After sliding to a 19-month low when the US dollar rose on the back of Turkey’s currency crisis, the price of gold steadied thanks to the announcement that the US and China plan to discuss trade issues this month.
The gold price steadied on Thursday (August 16) after the US dollar slipped following an announcement that the US and China plan to discuss trade issues at some point this month.
“For a significant gold recovery we need to see the dollar lose some of the strength that has built up. The risk to emerging market growth from currency pressures is not going away immediately,” said Ole Hansen, head of commodity strategy at Saxo Bank in Copenhagen.
The United States and China plan to meet this month to discuss the ongoing trade tensions, which has created some positivity around the change of progress in resolving the trade conflict that have shaken up the financial and commodity markets in recent weeks.
The current political and economic landscape has sent investors running towards the “safety” of US Treasuries and the US currency, which in-turn makes the dollar-denominated gold more expensive for holders of other currencies, potentially subduing demand.
Despite the new hope surrounding a talk between the two countries, Hanson believes that the sentiment is still negative.
“I’m viewing the news of the talks as arresting the slide, not reversing it. The talks are low level, we are not out of the woods yet, sentiment is still bearish,” he states.
Since mid-February the US dollar has been on a steady increase, gaining about 8 percent and keeping the yellow metal down.
Higher interest rates also make the cost of holding gold more expensive, and between the hikes during the first part of this year and the ones expected to come in the second part of 2018 and next year, investors have been given yet another reason to back away from the precious metal.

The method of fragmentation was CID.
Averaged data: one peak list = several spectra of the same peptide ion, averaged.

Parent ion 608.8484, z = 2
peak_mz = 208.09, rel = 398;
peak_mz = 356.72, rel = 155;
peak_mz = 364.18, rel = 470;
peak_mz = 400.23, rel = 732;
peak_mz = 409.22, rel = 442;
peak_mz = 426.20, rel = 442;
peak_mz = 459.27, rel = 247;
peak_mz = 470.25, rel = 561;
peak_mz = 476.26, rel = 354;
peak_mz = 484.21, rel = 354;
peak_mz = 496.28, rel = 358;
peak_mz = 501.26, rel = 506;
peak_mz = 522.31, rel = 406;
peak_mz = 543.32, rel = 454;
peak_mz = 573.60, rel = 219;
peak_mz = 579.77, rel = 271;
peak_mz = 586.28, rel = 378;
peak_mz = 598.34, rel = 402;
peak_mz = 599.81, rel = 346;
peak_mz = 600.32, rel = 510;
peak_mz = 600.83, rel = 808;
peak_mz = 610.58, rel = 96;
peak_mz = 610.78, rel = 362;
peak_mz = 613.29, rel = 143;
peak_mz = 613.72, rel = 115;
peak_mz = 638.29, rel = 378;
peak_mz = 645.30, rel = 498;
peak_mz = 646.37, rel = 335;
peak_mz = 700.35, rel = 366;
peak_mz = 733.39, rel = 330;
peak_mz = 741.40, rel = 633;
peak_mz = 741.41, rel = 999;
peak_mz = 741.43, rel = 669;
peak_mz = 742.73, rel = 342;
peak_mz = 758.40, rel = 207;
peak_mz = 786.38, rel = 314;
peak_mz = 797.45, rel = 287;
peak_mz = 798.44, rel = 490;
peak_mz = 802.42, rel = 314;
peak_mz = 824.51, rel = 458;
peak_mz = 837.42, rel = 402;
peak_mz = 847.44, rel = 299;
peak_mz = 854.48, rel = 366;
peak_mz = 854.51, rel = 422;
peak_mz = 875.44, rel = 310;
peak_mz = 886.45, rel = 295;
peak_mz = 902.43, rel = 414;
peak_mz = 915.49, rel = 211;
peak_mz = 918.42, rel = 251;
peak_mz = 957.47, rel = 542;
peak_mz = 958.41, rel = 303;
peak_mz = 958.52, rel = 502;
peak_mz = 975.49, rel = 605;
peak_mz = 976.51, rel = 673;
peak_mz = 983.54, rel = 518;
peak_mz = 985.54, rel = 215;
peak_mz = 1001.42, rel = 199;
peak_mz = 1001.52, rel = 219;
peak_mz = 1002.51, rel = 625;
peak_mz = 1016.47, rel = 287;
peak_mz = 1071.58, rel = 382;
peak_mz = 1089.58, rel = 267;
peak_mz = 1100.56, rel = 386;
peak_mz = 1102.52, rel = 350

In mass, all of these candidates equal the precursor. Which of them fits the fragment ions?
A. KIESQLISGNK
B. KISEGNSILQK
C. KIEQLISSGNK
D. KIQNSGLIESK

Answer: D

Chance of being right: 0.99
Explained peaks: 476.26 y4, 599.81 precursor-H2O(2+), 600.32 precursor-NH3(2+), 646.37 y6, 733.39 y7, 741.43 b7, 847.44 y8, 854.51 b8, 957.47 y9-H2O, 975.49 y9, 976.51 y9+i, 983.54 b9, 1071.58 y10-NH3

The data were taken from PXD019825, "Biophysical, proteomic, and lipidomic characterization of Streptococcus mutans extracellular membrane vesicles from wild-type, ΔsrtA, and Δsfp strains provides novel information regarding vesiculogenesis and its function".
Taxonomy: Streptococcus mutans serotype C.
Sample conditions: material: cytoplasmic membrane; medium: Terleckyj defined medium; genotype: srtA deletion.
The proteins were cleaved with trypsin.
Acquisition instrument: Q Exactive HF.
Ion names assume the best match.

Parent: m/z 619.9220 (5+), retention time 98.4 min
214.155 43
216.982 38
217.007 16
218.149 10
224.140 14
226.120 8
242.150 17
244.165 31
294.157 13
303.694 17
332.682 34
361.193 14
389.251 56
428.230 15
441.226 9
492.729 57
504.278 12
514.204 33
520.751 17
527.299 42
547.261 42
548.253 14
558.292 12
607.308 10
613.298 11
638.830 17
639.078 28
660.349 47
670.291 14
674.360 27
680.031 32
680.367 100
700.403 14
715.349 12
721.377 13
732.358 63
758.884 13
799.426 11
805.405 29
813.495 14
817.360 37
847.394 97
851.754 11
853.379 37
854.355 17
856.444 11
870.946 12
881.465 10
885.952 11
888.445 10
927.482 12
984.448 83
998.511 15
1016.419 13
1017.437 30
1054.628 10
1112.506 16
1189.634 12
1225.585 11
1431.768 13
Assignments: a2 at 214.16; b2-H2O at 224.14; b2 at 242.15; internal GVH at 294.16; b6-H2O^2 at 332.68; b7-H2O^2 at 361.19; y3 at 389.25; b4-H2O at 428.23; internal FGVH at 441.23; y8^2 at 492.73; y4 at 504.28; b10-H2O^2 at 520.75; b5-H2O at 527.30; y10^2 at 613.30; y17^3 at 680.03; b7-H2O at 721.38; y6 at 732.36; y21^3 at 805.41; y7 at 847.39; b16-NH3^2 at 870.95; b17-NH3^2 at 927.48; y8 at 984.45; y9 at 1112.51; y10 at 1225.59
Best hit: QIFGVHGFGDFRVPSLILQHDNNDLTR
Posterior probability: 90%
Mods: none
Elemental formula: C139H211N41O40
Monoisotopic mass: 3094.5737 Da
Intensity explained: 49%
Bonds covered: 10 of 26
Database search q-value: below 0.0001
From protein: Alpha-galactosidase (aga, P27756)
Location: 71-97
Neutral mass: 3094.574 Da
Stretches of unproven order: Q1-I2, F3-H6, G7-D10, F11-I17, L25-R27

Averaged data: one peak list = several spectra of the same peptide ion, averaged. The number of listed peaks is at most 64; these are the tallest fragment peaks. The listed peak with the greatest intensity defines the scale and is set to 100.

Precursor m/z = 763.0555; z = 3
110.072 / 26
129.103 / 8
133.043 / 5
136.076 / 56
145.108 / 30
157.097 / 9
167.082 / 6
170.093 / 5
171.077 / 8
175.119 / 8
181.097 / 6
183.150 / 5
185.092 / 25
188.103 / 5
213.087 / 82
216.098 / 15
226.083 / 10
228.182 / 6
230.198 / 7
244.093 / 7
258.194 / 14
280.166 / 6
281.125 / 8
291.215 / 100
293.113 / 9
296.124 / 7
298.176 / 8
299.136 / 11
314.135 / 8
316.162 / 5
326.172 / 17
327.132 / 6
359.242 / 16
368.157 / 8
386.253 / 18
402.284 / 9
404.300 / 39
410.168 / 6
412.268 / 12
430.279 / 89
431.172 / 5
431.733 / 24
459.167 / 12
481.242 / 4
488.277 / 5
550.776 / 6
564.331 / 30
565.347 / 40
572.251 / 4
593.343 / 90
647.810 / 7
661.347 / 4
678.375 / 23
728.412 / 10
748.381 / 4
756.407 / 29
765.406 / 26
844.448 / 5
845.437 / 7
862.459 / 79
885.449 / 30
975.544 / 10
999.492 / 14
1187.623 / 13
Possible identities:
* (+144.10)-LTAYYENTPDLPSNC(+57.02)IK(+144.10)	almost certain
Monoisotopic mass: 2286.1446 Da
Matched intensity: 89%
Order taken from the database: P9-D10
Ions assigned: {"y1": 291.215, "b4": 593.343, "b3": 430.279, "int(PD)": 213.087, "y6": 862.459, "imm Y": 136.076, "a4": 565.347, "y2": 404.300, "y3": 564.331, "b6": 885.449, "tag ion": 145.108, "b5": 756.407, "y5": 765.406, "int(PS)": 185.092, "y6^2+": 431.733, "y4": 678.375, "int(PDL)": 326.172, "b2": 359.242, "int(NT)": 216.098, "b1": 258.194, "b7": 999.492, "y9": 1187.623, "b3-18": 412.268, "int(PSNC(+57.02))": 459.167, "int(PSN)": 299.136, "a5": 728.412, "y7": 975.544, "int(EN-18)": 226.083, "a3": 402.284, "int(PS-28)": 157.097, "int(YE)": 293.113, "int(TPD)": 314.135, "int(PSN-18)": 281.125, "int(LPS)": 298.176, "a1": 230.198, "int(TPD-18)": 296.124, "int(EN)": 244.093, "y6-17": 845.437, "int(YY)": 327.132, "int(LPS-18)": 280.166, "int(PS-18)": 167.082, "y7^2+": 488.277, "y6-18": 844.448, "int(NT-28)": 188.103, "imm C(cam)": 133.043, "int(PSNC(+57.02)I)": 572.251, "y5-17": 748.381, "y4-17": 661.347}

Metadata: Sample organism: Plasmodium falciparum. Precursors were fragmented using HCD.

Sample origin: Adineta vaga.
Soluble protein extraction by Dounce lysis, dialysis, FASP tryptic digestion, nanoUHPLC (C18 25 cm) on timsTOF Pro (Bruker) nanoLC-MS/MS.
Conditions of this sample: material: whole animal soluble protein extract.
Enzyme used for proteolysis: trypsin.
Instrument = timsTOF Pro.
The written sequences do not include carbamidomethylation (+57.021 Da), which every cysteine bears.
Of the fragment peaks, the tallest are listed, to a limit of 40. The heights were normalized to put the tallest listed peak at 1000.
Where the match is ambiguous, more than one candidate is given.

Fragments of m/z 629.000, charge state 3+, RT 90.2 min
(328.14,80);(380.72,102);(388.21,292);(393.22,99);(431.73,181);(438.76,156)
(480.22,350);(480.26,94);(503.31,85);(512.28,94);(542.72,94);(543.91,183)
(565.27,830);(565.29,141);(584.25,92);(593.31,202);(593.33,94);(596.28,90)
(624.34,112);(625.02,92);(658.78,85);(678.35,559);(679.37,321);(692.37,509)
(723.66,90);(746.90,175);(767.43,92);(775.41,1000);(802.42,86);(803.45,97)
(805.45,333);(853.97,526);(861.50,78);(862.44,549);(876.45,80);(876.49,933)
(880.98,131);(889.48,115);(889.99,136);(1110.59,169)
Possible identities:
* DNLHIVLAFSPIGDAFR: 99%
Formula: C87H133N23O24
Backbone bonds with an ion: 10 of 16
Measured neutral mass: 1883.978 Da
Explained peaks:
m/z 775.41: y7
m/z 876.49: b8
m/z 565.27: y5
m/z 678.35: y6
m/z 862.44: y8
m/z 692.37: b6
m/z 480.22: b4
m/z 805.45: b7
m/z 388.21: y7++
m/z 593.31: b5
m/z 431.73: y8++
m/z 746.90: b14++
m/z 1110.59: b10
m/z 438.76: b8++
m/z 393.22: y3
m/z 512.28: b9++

Despite the consistent declines, the current currency crisis in Turkey has gold soaring within the country.
With all of the dramatic swings that have been happening with the lira, traders in Turkey are enthusiastically scooping up gold.
In fact, gold futures volumes have surged on the Borsa Istanbul and the 90-day average daily volume more than doubled from about 17,000 contracts in March to the current 40,000 contract. During the same time, the value of an ounce of gold in lira rocketed more than 30 percent.
“It definitely would make sense to own gold now in Turkey given the depreciation of the lira,” said Jonathan Butler, precious metals strategist at Mitsubishi Corp UK.
“This is consistent with gold’s status as a safe haven and will likely be mirrored on the physical market with demand increasing for jewelry and gold bars,” he added.
While it lags behind the world’s two largest buyers of the metal, China and India, Turkey remains a significant source of global demand for gold.
As of 12:20 p.m. EST, gold was trading at US$1,178.60 per ounce.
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Securities Disclosure: I, Nicole Rashotte, hold no direct investment interest in any company mentioned in this article.